The Federal Trade Commission announced Wednesday updates to the Safeguards Rule that strengthen security for consumer financial information following an uptick in data breaches.
The updates outline specific criteria financial institutions must meet, including limiting access to consumer data and using encryption to secure that data.
“Financial institutions and other entities that collect sensitive consumer data have a responsibility to protect it,” Samuel Levine, director of the FTC’s Bureau of Consumer Protection, said in a statement. “The updates adopted by the Commission to the Safeguards Rule detail common-sense steps that these institutions must implement to protect consumer data from cyberattacks and other threats.”
Financial institutions under the updated rule must explain their information-sharing practices and designate an individual to oversee their information security program and report periodically to a board of directors or senior officer in charge of information security.
Congress mandated the Safeguards Rule under the 1999 Gramm-Leach-Bliley Act, and in 2020 the FTC held a public workshop on the rule.
The Safeguards Rule updates were passed 3-2 by the FTC, with Commissioners Noah Joshua Phillips and Christine S. Wilson dissenting.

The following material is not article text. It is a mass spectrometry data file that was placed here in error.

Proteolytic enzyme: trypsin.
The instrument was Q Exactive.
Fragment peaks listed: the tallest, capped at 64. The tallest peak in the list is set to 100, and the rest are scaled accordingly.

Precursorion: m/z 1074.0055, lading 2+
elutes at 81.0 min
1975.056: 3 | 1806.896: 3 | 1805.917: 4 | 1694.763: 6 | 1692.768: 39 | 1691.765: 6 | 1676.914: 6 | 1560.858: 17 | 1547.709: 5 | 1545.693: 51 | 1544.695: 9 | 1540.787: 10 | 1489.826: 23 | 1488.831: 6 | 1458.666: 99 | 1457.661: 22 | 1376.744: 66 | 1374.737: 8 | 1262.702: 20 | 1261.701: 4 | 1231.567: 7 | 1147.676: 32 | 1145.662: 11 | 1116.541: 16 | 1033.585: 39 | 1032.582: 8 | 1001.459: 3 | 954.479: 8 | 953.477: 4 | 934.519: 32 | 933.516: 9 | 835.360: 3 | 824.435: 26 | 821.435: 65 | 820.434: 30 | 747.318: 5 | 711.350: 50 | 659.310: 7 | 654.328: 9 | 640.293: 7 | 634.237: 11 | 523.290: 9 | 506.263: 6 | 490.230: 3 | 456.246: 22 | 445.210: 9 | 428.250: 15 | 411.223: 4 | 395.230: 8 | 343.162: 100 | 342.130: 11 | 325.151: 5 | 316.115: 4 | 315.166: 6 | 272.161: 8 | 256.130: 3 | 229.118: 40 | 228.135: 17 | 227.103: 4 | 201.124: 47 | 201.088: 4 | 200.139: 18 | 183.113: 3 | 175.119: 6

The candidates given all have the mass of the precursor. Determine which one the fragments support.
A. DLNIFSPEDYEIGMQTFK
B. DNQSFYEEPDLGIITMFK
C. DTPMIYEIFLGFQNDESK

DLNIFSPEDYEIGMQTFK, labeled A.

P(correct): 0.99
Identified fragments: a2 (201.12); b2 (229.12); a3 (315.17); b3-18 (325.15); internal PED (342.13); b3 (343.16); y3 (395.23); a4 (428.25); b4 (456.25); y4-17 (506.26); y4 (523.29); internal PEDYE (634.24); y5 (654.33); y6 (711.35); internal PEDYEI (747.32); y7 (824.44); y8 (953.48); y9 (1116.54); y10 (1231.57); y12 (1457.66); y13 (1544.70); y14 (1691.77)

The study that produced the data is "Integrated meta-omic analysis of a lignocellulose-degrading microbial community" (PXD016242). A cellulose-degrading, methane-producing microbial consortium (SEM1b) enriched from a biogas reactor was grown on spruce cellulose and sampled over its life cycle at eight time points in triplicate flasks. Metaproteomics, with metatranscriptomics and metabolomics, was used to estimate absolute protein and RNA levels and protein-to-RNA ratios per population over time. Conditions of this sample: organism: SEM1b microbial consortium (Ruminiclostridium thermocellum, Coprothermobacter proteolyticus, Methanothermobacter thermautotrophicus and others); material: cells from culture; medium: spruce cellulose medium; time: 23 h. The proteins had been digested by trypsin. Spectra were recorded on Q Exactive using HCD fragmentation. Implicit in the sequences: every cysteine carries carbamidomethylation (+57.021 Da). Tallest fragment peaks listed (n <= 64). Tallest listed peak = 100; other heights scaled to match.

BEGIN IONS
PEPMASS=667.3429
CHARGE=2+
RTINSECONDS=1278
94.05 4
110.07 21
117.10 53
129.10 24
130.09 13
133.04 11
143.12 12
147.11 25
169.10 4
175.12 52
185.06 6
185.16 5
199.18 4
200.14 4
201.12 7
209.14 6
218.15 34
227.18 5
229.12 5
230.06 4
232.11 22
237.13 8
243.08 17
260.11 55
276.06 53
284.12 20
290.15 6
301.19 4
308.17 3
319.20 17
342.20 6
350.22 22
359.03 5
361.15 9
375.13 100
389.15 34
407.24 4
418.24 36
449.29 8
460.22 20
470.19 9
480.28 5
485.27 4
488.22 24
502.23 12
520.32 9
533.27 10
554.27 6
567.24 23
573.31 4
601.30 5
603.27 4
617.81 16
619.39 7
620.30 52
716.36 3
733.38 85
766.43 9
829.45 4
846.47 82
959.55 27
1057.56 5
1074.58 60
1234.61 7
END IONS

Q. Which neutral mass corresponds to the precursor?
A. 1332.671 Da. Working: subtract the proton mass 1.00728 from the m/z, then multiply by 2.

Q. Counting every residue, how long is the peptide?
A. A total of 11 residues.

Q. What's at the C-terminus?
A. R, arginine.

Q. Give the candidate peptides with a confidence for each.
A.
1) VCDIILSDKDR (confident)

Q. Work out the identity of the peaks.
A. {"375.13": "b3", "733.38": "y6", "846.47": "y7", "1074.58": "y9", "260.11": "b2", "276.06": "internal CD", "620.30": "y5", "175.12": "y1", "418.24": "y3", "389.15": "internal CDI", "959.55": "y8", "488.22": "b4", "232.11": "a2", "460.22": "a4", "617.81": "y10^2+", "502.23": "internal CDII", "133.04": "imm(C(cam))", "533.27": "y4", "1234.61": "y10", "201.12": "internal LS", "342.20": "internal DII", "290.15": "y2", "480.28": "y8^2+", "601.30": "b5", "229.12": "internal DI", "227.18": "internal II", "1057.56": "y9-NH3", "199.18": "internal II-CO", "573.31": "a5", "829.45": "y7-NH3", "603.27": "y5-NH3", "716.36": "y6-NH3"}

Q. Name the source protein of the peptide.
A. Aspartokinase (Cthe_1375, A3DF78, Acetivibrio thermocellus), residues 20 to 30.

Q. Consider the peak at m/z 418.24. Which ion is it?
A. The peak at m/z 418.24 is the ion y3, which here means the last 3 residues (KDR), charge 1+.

The “new prescriptive requirements could weaken data security by diverting finite resources towards a check-the-box compliance exercise and away from risk management tailored to address the unique security needs of individual financial institutions,” they wrote.
The revisions impose “intrusive corporate governance obligations” that are unsupported by evidence of prevalent failures at the senior management level, they added.
Chair Lina M. Khan and Commissioner Rebecca Kelly Slaughter in a joint statement pushed back on those assertions, writing that the revamped law is an update “sorely needed” to protect consumer data and stem the rising tide of damaging data breaches.
“There is also no support for the dissent’s notion that the amendments eliminate financial institutions’ flexibility in a way that will hurt smaller businesses,” they wrote. “The amendments require that information security programs address certain aspects of security, but do not prescribe any particular method for doing so.”
Requiring encryption of customer information and the use of multi-factor authentication will reduce the chances of a breach occurring, Khan and Slaughter wrote.